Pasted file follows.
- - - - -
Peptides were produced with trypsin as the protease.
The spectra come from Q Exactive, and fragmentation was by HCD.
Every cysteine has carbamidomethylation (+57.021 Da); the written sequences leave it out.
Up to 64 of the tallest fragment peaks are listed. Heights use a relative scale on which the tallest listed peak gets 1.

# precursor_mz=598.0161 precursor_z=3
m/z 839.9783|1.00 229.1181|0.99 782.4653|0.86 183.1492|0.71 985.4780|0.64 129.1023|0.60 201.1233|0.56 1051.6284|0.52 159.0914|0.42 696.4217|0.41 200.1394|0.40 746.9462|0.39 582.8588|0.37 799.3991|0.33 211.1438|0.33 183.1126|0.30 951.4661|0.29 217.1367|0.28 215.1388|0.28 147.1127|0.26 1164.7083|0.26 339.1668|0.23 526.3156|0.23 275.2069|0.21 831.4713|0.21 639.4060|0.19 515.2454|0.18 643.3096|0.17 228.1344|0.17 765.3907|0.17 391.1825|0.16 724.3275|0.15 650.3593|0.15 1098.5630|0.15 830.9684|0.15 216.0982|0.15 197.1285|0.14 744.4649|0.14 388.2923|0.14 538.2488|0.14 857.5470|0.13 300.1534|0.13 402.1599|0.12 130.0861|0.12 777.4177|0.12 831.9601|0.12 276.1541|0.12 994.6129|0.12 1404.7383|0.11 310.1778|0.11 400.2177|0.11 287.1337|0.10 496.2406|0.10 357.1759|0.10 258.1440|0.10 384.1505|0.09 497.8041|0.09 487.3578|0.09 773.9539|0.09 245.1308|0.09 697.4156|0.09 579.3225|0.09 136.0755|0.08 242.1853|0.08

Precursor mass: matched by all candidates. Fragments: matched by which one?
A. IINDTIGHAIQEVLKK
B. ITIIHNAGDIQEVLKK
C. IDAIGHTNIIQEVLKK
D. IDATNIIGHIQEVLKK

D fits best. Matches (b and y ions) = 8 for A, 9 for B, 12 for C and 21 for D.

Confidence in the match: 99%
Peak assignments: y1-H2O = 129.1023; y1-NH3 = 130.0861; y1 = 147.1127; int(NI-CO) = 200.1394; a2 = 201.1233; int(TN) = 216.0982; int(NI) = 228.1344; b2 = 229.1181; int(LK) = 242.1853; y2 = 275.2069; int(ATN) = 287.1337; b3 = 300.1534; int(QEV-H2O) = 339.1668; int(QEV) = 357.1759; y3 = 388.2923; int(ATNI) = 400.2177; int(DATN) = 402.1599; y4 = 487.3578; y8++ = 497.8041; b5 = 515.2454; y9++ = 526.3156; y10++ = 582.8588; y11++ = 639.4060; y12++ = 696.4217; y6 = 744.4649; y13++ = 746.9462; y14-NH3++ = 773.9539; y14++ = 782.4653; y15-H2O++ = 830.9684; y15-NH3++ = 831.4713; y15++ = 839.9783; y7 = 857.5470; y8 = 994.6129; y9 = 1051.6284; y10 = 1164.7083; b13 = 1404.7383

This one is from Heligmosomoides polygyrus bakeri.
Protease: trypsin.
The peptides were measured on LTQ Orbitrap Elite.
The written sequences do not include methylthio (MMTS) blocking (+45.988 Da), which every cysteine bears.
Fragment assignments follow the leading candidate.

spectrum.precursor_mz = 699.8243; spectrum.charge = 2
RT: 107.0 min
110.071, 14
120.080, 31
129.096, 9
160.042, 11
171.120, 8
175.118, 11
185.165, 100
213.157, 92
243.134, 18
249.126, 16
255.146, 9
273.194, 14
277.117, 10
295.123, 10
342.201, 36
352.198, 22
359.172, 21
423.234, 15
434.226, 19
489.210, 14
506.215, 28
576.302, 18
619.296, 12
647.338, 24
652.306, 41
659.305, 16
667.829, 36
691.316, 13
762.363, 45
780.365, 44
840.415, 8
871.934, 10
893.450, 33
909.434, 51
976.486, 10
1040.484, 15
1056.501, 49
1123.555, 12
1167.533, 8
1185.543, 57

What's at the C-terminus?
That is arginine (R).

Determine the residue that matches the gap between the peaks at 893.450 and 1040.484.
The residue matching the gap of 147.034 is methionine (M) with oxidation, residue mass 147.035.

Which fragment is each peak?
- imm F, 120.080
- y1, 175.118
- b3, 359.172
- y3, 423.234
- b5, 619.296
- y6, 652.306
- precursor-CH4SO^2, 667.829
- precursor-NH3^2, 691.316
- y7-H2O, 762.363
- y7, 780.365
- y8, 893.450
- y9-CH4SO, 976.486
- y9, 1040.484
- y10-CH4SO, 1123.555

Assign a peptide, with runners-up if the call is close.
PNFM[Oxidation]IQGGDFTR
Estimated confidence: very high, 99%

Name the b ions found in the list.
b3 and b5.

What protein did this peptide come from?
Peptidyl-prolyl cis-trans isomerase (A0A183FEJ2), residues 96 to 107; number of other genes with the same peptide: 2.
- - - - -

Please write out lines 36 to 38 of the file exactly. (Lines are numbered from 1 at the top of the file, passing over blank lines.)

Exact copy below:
342.201, 36
352.198, 22
359.172, 21